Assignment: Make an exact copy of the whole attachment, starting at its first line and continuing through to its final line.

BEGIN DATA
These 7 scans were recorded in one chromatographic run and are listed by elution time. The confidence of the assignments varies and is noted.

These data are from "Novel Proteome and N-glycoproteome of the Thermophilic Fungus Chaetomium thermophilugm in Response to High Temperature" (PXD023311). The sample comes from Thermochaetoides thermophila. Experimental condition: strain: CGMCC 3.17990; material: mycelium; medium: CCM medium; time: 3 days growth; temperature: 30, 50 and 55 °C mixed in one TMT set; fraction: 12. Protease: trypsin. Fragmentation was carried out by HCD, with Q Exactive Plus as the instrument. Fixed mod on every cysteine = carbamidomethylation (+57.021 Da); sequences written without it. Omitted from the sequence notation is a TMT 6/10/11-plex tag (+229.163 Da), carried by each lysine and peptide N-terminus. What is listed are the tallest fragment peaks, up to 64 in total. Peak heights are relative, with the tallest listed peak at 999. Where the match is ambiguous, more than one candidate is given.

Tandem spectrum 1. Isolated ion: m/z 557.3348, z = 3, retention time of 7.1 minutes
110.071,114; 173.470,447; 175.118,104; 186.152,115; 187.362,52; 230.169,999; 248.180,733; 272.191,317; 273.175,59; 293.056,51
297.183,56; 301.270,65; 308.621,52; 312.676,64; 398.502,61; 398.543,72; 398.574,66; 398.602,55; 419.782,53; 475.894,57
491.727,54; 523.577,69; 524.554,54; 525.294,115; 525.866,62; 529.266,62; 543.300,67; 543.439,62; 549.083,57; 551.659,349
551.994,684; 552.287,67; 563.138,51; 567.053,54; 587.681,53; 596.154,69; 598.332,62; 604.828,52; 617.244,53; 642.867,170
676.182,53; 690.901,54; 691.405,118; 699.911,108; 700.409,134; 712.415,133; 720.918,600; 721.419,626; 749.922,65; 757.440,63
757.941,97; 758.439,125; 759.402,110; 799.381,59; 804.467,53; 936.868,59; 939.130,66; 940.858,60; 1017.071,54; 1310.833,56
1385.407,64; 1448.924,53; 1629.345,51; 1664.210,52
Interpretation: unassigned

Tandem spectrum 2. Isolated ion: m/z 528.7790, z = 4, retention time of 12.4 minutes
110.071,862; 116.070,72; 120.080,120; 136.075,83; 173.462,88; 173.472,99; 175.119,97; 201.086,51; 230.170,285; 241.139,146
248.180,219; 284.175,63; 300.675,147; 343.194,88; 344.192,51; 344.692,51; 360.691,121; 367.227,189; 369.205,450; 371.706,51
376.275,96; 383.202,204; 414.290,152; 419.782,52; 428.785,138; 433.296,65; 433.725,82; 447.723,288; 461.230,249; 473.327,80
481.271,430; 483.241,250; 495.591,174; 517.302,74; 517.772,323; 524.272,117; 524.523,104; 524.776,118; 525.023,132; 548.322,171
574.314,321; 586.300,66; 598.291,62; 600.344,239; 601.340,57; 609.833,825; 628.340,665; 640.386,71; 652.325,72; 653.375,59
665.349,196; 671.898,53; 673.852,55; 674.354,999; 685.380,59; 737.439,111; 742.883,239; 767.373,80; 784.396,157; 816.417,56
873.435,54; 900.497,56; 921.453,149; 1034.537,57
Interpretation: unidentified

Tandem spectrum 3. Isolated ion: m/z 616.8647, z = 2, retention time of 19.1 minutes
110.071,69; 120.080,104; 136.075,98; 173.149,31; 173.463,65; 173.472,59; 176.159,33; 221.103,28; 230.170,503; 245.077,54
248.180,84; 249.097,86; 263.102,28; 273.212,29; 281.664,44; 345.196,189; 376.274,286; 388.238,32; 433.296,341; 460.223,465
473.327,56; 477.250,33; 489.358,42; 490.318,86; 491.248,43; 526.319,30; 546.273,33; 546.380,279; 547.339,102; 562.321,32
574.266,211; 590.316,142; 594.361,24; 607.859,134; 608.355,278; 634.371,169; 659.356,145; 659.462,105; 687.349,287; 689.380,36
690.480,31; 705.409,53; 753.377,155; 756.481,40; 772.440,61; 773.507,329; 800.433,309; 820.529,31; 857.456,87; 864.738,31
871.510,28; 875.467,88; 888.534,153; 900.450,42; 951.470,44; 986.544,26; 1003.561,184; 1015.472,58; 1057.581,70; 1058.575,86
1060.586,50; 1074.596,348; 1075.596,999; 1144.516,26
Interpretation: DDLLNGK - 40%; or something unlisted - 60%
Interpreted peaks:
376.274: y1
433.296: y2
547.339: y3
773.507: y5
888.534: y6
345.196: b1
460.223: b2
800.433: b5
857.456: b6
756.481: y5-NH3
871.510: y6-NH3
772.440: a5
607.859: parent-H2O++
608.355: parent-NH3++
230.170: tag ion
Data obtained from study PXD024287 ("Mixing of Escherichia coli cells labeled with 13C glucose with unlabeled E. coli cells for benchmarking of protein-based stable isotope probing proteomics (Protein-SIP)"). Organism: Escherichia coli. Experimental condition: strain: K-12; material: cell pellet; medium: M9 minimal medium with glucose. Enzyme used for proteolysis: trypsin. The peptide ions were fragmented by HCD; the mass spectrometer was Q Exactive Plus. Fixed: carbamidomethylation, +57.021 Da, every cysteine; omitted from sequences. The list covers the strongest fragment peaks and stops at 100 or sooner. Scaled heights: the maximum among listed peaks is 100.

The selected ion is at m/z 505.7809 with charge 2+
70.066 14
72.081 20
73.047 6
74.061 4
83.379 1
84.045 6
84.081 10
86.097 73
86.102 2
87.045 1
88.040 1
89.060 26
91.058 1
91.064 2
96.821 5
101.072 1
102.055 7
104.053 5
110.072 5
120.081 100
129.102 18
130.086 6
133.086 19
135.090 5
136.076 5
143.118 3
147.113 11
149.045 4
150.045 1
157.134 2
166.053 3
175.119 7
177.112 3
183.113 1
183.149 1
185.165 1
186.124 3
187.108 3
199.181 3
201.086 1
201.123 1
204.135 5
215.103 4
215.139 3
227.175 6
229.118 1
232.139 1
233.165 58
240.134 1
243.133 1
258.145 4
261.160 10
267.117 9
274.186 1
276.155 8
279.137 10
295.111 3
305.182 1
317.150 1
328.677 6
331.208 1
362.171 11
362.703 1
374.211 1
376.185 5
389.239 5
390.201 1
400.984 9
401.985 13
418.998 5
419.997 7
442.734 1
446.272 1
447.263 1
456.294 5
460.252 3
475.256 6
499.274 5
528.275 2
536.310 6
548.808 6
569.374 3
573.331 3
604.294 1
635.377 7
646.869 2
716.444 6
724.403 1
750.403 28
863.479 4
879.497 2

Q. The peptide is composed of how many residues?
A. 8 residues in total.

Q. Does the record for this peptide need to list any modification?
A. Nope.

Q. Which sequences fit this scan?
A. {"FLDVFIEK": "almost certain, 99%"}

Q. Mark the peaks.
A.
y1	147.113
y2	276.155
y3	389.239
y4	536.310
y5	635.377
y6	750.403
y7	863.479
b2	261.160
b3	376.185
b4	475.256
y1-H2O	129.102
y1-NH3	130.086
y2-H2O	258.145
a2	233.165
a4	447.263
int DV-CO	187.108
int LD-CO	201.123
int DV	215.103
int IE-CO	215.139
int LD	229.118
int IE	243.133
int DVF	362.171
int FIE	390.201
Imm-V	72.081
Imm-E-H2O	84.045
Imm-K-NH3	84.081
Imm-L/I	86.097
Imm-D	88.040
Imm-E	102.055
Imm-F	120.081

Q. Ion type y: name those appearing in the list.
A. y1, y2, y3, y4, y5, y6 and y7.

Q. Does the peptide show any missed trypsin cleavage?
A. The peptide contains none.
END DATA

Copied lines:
These 7 scans were recorded in one chromatographic run and are listed by elution time. The confidence of the assignments varies and is noted.

These data are from "Novel Proteome and N-glycoproteome of the Thermophilic Fungus Chaetomium thermophilugm in Response to High Temperature" (PXD023311). The sample comes from Thermochaetoides thermophila. Experimental condition: strain: CGMCC 3.17990; material: mycelium; medium: CCM medium; time: 3 days growth; temperature: 30, 50 and 55 °C mixed in one TMT set; fraction: 12. Protease: trypsin. Fragmentation was carried out by HCD, with Q Exactive Plus as the instrument. Fixed mod on every cysteine = carbamidomethylation (+57.021 Da); sequences written without it. Omitted from the sequence notation is a TMT 6/10/11-plex tag (+229.163 Da), carried by each lysine and peptide N-terminus. What is listed are the tallest fragment peaks, up to 64 in total. Peak heights are relative, with the tallest listed peak at 999. Where the match is ambiguous, more than one candidate is given.

Tandem spectrum 1. Isolated ion: m/z 557.3348, z = 3, retention time of 7.1 minutes
110.071,114; 173.470,447; 175.118,104; 186.152,115; 187.362,52; 230.169,999; 248.180,733; 272.191,317; 273.175,59; 293.056,51
297.183,56; 301.270,65; 308.621,52; 312.676,64; 398.502,61; 398.543,72; 398.574,66; 398.602,55; 419.782,53; 475.894,57
491.727,54; 523.577,69; 524.554,54; 525.294,115; 525.866,62; 529.266,62; 543.300,67; 543.439,62; 549.083,57; 551.659,349
551.994,684; 552.287,67; 563.138,51; 567.053,54; 587.681,53; 596.154,69; 598.332,62; 604.828,52; 617.244,53; 642.867,170
676.182,53; 690.901,54; 691.405,118; 699.911,108; 700.409,134; 712.415,133; 720.918,600; 721.419,626; 749.922,65; 757.440,63
757.941,97; 758.439,125; 759.402,110; 799.381,59; 804.467,53; 936.868,59; 939.130,66; 940.858,60; 1017.071,54; 1310.833,56
1385.407,64; 1448.924,53; 1629.345,51; 1664.210,52
Interpretation: unassigned

Tandem spectrum 2. Isolated ion: m/z 528.7790, z = 4, retention time of 12.4 minutes
110.071,862; 116.070,72; 120.080,120; 136.075,83; 173.462,88; 173.472,99; 175.119,97; 201.086,51; 230.170,285; 241.139,146
248.180,219; 284.175,63; 300.675,147; 343.194,88; 344.192,51; 344.692,51; 360.691,121; 367.227,189; 369.205,450; 371.706,51
376.275,96; 383.202,204; 414.290,152; 419.782,52; 428.785,138; 433.296,65; 433.725,82; 447.723,288; 461.230,249; 473.327,80
481.271,430; 483.241,250; 495.591,174; 517.302,74; 517.772,323; 524.272,117; 524.523,104; 524.776,118; 525.023,132; 548.322,171
574.314,321; 586.300,66; 598.291,62; 600.344,239; 601.340,57; 609.833,825; 628.340,665; 640.386,71; 652.325,72; 653.375,59
665.349,196; 671.898,53; 673.852,55; 674.354,999; 685.380,59; 737.439,111; 742.883,239; 767.373,80; 784.396,157; 816.417,56
873.435,54; 900.497,56; 921.453,149; 1034.537,57
Interpretation: unidentified

Tandem spectrum 3. Isolated ion: m/z 616.8647, z = 2, retention time of 19.1 minutes
110.071,69; 120.080,104; 136.075,98; 173.149,31; 173.463,65; 173.472,59; 176.159,33; 221.103,28; 230.170,503; 245.077,54
248.180,84; 249.097,86; 263.102,28; 273.212,29; 281.664,44; 345.196,189; 376.274,286; 388.238,32; 433.296,341; 460.223,465
473.327,56; 477.250,33; 489.358,42; 490.318,86; 491.248,43; 526.319,30; 546.273,33; 546.380,279; 547.339,102; 562.321,32
574.266,211; 590.316,142; 594.361,24; 607.859,134; 608.355,278; 634.371,169; 659.356,145; 659.462,105; 687.349,287; 689.380,36
690.480,31; 705.409,53; 753.377,155; 756.481,40; 772.440,61; 773.507,329; 800.433,309; 820.529,31; 857.456,87; 864.738,31
871.510,28; 875.467,88; 888.534,153; 900.450,42; 951.470,44; 986.544,26; 1003.561,184; 1015.472,58; 1057.581,70; 1058.575,86
1060.586,50; 1074.596,348; 1075.596,999; 1144.516,26
Interpretation: DDLLNGK - 40%; or something unlisted - 60%
Interpreted peaks:
376.274: y1
433.296: y2
547.339: y3
773.507: y5
888.534: y6
345.196: b1
460.223: b2
800.433: b5
857.456: b6
756.481: y5-NH3
871.510: y6-NH3
772.440: a5
607.859: parent-H2O++
608.355: parent-NH3++
230.170: tag ion
Data obtained from study PXD024287 ("Mixing of Escherichia coli cells labeled with 13C glucose with unlabeled E. coli cells for benchmarking of protein-based stable isotope probing proteomics (Protein-SIP)"). Organism: Escherichia coli. Experimental condition: strain: K-12; material: cell pellet; medium: M9 minimal medium with glucose. Enzyme used for proteolysis: trypsin. The peptide ions were fragmented by HCD; the mass spectrometer was Q Exactive Plus. Fixed: carbamidomethylation, +57.021 Da, every cysteine; omitted from sequences. The list covers the strongest fragment peaks and stops at 100 or sooner. Scaled heights: the maximum among listed peaks is 100.

The selected ion is at m/z 505.7809 with charge 2+
70.066 14
72.081 20
73.047 6
74.061 4
83.379 1
84.045 6
84.081 10
86.097 73
86.102 2
87.045 1
88.040 1
89.060 26
91.058 1
91.064 2
96.821 5
101.072 1
102.055 7
104.053 5
110.072 5
120.081 100
129.102 18
130.086 6
133.086 19
135.090 5
136.076 5
143.118 3
147.113 11
149.045 4
150.045 1
157.134 2
166.053 3
175.119 7
177.112 3
183.113 1
183.149 1
185.165 1
186.124 3
187.108 3
199.181 3
201.086 1
201.123 1
204.135 5
215.103 4
215.139 3
227.175 6
229.118 1
232.139 1
233.165 58
240.134 1
243.133 1
258.145 4
261.160 10
267.117 9
274.186 1
276.155 8
279.137 10
295.111 3
305.182 1
317.150 1
328.677 6
331.208 1
362.171 11
362.703 1
374.211 1
376.185 5
389.239 5
390.201 1
400.984 9
401.985 13
418.998 5
419.997 7
442.734 1
446.272 1
447.263 1
456.294 5
460.252 3
475.256 6
499.274 5
528.275 2
536.310 6
548.808 6
569.374 3
573.331 3
604.294 1
635.377 7
646.869 2
716.444 6
724.403 1
750.403 28
863.479 4
879.497 2

Q. The peptide is composed of how many residues?
A. 8 residues in total.

Q. Does the record for this peptide need to list any modification?
A. Nope.

Q. Which sequences fit this scan?
A. {"FLDVFIEK": "almost certain, 99%"}

Q. Mark the peaks.
A.
y1	147.113
y2	276.155
y3	389.239
y4	536.310
y5	635.377
y6	750.403
y7	863.479
b2	261.160
b3	376.185
b4	475.256
y1-H2O	129.102
y1-NH3	130.086
y2-H2O	258.145
a2	233.165
a4	447.263
int DV-CO	187.108
int LD-CO	201.123
int DV	215.103
int IE-CO	215.139
int LD	229.118
int IE	243.133
int DVF	362.171
int FIE	390.201
Imm-V	72.081
Imm-E-H2O	84.045
Imm-K-NH3	84.081
Imm-L/I	86.097
Imm-D	88.040
Imm-E	102.055
Imm-F	120.081

Q. Ion type y: name those appearing in the list.
A. y1, y2, y3, y4, y5, y6 and y7.

Q. Does the peptide show any missed trypsin cleavage?
A. The peptide contains none.